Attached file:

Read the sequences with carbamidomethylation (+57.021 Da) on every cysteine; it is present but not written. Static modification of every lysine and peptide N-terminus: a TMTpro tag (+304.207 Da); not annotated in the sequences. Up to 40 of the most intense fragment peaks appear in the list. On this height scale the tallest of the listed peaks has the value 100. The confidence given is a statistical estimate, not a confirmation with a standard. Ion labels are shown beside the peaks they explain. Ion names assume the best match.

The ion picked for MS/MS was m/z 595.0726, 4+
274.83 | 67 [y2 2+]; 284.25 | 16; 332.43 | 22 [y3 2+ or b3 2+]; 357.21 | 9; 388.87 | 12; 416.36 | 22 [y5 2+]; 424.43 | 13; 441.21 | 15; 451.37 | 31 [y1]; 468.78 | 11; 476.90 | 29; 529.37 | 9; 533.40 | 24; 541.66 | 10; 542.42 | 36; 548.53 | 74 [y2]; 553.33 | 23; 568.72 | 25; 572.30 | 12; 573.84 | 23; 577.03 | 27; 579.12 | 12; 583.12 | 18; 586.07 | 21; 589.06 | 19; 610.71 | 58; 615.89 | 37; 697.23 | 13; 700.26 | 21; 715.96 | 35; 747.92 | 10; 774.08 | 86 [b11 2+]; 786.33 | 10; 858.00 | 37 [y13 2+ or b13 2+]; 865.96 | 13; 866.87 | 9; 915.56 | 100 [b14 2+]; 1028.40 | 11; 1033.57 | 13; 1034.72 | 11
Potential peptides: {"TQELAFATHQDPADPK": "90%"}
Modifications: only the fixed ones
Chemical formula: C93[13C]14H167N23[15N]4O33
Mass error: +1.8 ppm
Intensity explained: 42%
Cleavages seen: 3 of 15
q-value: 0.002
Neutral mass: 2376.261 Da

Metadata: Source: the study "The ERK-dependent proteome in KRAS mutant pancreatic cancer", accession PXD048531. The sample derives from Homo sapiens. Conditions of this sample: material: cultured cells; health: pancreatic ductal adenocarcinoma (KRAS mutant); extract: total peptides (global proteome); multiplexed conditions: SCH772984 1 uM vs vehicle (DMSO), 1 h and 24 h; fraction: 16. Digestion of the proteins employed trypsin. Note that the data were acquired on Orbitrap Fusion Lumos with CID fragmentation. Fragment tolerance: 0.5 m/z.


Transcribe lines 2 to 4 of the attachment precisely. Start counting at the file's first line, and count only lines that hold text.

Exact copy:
The ion picked for MS/MS was m/z 595.0726, 4+
274.83 | 67 [y2 2+]; 284.25 | 16; 332.43 | 22 [y3 2+ or b3 2+]; 357.21 | 9; 388.87 | 12; 416.36 | 22 [y5 2+]; 424.43 | 13; 441.21 | 15; 451.37 | 31 [y1]; 468.78 | 11; 476.90 | 29; 529.37 | 9; 533.40 | 24; 541.66 | 10; 542.42 | 36; 548.53 | 74 [y2]; 553.33 | 23; 568.72 | 25; 572.30 | 12; 573.84 | 23; 577.03 | 27; 579.12 | 12; 583.12 | 18; 586.07 | 21; 589.06 | 19; 610.71 | 58; 615.89 | 37; 697.23 | 13; 700.26 | 21; 715.96 | 35; 747.92 | 10; 774.08 | 86 [b11 2+]; 786.33 | 10; 858.00 | 37 [y13 2+ or b13 2+]; 865.96 | 13; 866.87 | 9; 915.56 | 100 [b14 2+]; 1028.40 | 11; 1033.57 | 13; 1034.72 | 11
Potential peptides: {"TQELAFATHQDPADPK": "90%"}